Great Ambition, the beginning

In February of 2006 we decided how we would spend the rest of our lives, it would be aboard a houseboat, named Great Ambition. After raising kids and me spending a quarter of my life on the road, it was time to escape all that, get out of debt and live a full time version of the life we learned to love at Darkwater Keep and in Arecales at Caterpillar Island.

We had been looking for a better version of the venerable Northwest floating home concept, and at the 2005 Seattle Boat Show we thought we had found it in a houseboat built by Catamaran Cruisers of (coincidentally) Columbia, Tennessee.

We did a year of research, going to every boat show and studying every option. In January 2006 we flew to Tennessee to visit the factory (they encourage this) to see how the Aquacruiser and Vagabond houseboats are built. Well, we were stunned, there was such attention to detail, such sound engineering, such care and craftsmanship put into these boats that we came to the conclusion that this would be our new home.

After a month of planning we started to downsize and "check out" of the civilized world. I had finally had my fill of travel and decided I had to find a way out of the rat race, but I couldn't afford to just quit my job. Like most people I was mired in debt, "livin' on money that I ain't made yet" as they say in Five-O-Clock World. The only way out was to radically downsize and in the process, find a better, calmer life. We knew it could be done, we just had to muster the courage to just do it.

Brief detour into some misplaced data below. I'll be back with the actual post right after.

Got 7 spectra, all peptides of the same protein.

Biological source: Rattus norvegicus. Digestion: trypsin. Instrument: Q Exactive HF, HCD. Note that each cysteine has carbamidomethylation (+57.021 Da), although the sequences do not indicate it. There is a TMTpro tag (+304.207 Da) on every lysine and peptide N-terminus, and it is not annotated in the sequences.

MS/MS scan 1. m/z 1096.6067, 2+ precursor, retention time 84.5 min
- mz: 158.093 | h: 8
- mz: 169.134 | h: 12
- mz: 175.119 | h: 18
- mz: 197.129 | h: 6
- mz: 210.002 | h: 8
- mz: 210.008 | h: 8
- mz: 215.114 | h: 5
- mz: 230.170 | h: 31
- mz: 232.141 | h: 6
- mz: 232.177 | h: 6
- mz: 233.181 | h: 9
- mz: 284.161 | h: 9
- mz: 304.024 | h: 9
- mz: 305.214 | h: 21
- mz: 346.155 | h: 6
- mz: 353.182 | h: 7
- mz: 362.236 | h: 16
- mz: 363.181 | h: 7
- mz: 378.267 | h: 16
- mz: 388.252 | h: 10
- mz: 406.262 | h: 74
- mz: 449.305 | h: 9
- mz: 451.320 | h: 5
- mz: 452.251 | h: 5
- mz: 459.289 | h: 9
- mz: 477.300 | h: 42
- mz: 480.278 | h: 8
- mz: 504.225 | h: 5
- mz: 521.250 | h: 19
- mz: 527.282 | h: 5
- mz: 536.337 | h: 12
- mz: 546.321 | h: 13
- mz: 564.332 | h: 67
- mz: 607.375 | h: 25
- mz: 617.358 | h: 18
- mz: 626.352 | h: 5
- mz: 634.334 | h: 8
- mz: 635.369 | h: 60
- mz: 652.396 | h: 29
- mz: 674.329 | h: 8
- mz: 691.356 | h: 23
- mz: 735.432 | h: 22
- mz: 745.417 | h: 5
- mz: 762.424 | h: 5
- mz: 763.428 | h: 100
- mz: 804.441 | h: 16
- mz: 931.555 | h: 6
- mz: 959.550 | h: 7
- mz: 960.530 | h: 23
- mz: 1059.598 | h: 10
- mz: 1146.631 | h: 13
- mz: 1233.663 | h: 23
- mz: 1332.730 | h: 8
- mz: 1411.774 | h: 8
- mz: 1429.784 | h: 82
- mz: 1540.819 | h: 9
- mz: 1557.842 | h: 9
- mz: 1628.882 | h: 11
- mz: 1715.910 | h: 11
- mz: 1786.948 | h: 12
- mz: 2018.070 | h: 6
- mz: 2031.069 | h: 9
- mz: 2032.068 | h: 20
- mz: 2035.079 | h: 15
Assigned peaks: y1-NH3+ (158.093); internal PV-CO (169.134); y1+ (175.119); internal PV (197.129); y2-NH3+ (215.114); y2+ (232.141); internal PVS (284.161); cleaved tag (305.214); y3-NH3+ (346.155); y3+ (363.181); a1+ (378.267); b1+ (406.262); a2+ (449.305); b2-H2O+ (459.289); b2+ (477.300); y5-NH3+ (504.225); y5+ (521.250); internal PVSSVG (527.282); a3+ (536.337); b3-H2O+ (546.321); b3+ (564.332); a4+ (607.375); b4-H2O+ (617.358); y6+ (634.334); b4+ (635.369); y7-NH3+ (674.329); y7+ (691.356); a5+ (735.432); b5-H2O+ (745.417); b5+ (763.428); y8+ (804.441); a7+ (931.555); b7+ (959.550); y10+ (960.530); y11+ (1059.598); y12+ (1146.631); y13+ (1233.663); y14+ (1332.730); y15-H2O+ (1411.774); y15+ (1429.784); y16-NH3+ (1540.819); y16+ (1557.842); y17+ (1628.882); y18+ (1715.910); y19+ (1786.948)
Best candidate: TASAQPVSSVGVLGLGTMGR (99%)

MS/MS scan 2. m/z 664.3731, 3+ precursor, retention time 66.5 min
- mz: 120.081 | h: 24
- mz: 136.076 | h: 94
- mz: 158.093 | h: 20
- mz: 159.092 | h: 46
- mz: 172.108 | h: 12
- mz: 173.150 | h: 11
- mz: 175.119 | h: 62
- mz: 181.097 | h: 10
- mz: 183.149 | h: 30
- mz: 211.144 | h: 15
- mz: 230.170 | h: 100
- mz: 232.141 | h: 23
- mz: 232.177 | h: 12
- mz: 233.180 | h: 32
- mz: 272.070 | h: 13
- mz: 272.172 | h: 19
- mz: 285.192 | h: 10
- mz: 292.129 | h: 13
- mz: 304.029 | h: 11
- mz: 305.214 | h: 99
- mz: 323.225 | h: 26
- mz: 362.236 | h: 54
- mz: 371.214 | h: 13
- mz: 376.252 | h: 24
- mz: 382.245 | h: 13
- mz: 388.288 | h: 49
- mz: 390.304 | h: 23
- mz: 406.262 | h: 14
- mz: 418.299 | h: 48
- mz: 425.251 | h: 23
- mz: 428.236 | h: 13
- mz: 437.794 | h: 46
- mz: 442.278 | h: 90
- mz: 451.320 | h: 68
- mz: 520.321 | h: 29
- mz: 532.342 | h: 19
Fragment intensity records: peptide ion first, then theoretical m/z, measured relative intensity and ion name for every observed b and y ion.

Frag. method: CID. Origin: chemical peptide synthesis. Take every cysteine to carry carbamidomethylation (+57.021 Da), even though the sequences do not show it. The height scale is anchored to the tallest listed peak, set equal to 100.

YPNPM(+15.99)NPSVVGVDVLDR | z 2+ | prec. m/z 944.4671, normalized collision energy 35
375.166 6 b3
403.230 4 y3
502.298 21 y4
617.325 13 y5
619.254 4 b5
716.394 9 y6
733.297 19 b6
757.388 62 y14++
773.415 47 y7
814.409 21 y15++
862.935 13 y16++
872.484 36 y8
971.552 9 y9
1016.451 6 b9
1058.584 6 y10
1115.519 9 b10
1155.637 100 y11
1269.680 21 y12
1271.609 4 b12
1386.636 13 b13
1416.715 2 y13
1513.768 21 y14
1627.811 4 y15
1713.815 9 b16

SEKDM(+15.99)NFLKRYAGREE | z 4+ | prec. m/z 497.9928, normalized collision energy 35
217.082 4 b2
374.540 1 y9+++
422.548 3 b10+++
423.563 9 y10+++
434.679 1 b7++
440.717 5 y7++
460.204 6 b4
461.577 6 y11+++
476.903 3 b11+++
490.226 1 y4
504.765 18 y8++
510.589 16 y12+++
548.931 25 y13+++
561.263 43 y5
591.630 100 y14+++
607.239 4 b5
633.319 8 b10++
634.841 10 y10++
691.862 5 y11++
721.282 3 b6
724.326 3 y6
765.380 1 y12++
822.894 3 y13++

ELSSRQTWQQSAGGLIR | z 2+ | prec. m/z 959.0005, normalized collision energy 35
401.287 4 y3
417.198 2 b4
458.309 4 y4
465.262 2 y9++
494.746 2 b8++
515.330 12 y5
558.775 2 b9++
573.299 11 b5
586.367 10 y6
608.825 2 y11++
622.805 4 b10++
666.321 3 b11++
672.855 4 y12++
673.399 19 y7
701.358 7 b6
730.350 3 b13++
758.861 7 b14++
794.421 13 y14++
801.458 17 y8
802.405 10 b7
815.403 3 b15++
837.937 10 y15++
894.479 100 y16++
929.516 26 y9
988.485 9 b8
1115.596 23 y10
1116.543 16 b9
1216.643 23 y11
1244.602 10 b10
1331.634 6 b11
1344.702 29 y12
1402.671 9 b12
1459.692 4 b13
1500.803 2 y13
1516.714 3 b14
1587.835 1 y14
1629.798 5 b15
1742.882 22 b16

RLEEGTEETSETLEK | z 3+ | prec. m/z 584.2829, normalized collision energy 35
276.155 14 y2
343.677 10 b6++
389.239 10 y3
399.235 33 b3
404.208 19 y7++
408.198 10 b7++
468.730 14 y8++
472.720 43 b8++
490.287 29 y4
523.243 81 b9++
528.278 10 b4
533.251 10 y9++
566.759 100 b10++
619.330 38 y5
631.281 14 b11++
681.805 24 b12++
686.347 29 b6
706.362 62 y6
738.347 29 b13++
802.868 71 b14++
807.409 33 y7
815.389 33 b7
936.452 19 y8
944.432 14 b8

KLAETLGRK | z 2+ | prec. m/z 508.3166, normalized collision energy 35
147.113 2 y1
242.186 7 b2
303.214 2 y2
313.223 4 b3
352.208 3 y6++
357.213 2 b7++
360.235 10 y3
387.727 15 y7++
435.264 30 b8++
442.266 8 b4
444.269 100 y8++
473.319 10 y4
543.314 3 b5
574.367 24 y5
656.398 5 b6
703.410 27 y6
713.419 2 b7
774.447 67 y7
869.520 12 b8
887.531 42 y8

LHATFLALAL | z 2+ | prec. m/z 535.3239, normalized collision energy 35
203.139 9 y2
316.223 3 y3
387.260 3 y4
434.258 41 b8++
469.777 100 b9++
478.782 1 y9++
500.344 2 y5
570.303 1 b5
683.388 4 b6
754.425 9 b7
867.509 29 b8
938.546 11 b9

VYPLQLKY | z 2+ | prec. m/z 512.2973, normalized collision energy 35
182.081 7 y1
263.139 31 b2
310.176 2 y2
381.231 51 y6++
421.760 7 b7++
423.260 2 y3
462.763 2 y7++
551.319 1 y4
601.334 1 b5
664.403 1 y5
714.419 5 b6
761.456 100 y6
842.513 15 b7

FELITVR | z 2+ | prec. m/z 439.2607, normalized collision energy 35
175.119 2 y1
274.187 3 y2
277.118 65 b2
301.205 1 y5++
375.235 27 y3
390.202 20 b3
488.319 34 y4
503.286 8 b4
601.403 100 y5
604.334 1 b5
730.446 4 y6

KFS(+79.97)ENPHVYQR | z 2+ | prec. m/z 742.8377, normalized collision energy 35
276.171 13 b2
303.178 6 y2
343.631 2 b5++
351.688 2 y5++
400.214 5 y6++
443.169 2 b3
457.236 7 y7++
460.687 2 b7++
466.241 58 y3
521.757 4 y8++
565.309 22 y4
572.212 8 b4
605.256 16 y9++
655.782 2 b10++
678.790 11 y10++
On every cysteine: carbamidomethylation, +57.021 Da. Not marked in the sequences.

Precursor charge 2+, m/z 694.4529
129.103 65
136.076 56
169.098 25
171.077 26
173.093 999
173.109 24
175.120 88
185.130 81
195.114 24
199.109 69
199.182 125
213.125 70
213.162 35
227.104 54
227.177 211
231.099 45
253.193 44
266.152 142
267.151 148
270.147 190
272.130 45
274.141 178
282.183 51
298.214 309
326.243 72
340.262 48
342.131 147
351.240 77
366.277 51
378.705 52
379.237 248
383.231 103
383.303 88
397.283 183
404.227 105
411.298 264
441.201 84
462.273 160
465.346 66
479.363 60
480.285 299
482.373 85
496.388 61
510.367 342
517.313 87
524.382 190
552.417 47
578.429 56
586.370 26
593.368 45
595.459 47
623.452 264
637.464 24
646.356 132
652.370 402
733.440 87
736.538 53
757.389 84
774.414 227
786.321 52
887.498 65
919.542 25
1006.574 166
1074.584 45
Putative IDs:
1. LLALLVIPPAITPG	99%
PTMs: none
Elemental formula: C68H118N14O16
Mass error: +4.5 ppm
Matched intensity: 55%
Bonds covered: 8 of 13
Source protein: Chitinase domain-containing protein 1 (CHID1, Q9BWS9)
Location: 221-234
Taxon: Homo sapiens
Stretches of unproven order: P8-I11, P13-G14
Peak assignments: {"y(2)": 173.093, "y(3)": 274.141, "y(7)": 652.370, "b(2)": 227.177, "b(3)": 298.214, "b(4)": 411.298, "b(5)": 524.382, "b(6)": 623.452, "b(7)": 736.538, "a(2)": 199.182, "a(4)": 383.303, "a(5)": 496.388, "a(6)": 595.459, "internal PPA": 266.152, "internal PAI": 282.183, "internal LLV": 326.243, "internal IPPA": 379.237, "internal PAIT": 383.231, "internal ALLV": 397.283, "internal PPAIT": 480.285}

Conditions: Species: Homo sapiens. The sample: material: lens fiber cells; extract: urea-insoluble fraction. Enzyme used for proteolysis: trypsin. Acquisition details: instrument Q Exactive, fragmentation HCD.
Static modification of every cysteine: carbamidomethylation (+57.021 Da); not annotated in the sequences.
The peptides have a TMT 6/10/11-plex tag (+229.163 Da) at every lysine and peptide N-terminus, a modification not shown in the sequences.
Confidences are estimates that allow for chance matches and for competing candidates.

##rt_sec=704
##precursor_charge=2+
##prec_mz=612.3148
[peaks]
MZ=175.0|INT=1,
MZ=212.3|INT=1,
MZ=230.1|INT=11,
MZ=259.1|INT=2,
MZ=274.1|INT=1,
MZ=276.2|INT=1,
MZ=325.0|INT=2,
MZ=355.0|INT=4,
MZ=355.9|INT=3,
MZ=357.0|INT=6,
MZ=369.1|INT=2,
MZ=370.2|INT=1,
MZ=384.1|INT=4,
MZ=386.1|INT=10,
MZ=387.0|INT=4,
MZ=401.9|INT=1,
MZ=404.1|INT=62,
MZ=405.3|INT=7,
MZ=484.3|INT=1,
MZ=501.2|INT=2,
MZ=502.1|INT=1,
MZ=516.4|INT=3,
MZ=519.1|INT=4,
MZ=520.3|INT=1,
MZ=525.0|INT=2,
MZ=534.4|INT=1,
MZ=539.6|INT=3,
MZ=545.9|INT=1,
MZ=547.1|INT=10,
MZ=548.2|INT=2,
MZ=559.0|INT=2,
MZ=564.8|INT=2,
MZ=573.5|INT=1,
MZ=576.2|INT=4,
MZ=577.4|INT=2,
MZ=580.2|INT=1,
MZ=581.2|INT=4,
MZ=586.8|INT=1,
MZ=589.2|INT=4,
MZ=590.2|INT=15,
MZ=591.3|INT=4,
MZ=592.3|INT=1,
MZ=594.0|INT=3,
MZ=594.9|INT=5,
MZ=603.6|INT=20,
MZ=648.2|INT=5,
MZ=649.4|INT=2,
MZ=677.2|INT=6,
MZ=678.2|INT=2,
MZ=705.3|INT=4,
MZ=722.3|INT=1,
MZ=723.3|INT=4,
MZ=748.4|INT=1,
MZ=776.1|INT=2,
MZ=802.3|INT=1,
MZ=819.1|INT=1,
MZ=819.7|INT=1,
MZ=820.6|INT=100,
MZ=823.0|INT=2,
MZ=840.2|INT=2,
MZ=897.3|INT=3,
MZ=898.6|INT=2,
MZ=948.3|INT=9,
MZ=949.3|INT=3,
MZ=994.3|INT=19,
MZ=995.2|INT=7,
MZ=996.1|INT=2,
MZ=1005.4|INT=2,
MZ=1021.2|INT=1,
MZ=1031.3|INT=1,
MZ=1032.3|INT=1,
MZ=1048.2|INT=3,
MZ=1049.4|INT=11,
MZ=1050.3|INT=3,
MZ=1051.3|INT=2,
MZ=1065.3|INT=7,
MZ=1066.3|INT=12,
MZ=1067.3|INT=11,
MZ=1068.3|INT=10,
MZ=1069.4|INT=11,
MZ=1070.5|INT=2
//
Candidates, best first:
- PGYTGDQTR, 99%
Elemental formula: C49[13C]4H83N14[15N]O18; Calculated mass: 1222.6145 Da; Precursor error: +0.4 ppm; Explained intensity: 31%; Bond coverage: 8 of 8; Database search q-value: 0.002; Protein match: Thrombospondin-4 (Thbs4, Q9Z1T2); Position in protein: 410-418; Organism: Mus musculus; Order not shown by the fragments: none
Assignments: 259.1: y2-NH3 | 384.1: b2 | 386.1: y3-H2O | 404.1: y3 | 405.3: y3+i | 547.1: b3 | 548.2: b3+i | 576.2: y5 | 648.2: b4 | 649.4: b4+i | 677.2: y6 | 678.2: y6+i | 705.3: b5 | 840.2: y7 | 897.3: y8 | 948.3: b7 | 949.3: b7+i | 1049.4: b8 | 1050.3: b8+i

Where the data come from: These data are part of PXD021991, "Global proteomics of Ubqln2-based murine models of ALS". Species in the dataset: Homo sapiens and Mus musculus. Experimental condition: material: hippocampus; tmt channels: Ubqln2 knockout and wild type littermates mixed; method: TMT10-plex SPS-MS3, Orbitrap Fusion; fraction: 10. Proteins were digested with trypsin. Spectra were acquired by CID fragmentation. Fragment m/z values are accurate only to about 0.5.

We started by selling Darkwater Keep. This was a tough decision because I needed the "Keep" to help bolster my sanity, but we could not pull ourselves away from the Keep long enough to work on the big house, which we also needed to sell.

Then we put Arecales up for sale, but it languished on the market for 9 months. We buckled down and fixed up the big house to put up for sale. By September 2006 it was on the market, but the local market had pretty much crashed, so we sat and waited, with no escape to the river, only old photos of our Darkwater Keep days to keep us sane. To make room for our new life we gave away 80% of our possessions including April's hand refinished antique piano, cars, trailers, bicycles, computers, tools, furniture, clothes, etc. You name it, we gave it away, 30 car loads to Goodwill. What we couldn't give away we threw away, 4 full dumpsters and 5 dump loads. We literally went from having 3 complete households (the Aloha house, the Keep and Arecales) to less than one.

In the meantime I got an offer for a job that didn't require travel. I took a huge pay cut, but I was buying freedom with it, and the price was more than worth it.

Finally the big house sold and we contacted the factory in Columbia and ordered our dream, which April named Great Ambition. The name comes from a misquote of a line in one of my favorite Twilight Zone episodes, "A Stop At Willoughby". Our great ambition in life is to be river rats, nothing more, nothing less. Choosing this life allowed me to retire at age 52, so from now on I am going to slow down and live my life full measure.

Great Ambition is now here. I will keep posting pictures here, so please come visit once in a while. I will update this page often with photos of our new life on the Columbia, on a dream built in Columbia.

New! Click here to see a map of our travels!

Two of the three hulls of Great Ambition. By the way, just to get a sense of scale, take a look at the bright rectangle near the center of the picture, that's a door.

You can see the optional nose caps that allow you to beach the boat without damaging the pontoons.

April worked on a rug for the boat while waiting for it to be built.

Onboard Internet